Fears Southwell Minster 'may struggle for money'

Southwell Minster in Nottinghamshire
Image caption Southwell Minster is described as one of the most iconic buildings in the county

An Anglican cathedral in Nottinghamshire could struggle to remain open in two years if funding grants are cut, its Dean fears.

The Dean of Southwell Minster, Very Reverend John Guille, fears the grant it receives from Church Commissioners could be reduced in 2014.

He said the annual £237,000 was vital to help cover the £1.31m running costs.

The commissioners, who handle Church of England finances, said no decisions had been made over funding beyond 2013.

'Funding worries'

The cathedral's current funding deal, which runs from 2011 to 2013, represented a small fall on the previous three years.

Dean Guille said: "We're very worried about not being able to fund the cathedral in two years time as this is when the Church Commissioners grants will cease at their existing level and we will then not know what income they will give us after this."

The cathedral, which is one of 43 in England, also receives money from other sources including voluntary income, fees, charges, activities, properties, investments and other grants.

Image caption Southwell Minster, which is also a parish church in the town, was granted cathedral status 1884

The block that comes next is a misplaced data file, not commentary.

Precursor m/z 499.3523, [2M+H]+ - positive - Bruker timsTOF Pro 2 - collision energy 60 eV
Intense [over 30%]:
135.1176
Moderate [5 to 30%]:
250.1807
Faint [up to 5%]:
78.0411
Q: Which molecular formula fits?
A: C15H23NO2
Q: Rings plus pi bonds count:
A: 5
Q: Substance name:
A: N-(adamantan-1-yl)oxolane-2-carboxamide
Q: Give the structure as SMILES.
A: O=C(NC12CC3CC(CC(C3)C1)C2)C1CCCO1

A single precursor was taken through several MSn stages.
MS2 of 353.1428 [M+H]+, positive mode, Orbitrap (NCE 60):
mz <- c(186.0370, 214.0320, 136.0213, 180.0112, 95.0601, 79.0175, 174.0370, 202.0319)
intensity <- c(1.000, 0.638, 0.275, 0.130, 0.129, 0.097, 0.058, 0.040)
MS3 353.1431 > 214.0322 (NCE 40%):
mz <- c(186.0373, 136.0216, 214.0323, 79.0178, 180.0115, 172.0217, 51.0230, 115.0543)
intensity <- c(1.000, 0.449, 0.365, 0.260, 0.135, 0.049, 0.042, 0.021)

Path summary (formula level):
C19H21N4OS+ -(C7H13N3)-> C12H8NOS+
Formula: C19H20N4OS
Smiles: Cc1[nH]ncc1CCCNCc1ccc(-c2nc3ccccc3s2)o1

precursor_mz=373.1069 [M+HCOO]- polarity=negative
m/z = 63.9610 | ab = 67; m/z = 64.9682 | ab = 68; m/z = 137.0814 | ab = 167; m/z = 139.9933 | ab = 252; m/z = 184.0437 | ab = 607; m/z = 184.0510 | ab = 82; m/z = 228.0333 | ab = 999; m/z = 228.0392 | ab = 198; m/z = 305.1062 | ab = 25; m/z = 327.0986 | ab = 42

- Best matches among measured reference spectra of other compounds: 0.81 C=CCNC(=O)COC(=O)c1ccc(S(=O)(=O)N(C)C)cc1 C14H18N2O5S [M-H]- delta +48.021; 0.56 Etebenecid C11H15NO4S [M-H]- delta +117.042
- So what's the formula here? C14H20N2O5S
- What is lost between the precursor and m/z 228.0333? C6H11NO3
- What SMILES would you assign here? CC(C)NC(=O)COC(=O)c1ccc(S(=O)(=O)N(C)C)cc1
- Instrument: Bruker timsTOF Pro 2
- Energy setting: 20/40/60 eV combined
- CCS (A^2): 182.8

Last year its total income was £1.46m of which £1.31m was spent on running costs. The remaining £150,000 was spent on cathedral projects in the community.

Dean Guille feels Southwell suffers from "hidden-gem syndrome", being located in a relatively quiet part of the country.

"We're off the beaten track, the main road doesn't pass us, so I'm in discussions about brown signs to raise the profile and get people here," he said.

"At the moment we just about manage to keep going without charging and we wouldn't manage without the assistance and The Church Commissioners grant.

"It's about £3,600 a day to keep this establishment running, which is a lot of money to find, it's always hand to mouth and it's always hard work."

Dean Guille said it was encouraging that in the past three years, visitor numbers had increased.

In 2009, the Minster had about 77,000 visitors, rising to 90,000 in 2010 and 140,000 in 2011.

A spokesman for the Church of England said: "The Church Commissioners' funding for cathedrals, including Southwell Minster, is now on a three-year cycle, which provides some security for cathedrals (linked to the Commissioners' three-year funding cycle or triennium).

"Two years time will be the start of the new triennium, 2014-16. The simple answer is that there are commitments until the end of 2013.

"Plans for 2014-16 will be determined over the next 12 months, but formal discussions on the criteria for grants to cathedrals for the next triennium have not yet been opened."

More on this story

Around the BBC

Related Internet links

The BBC is not responsible for the content of external Internet sites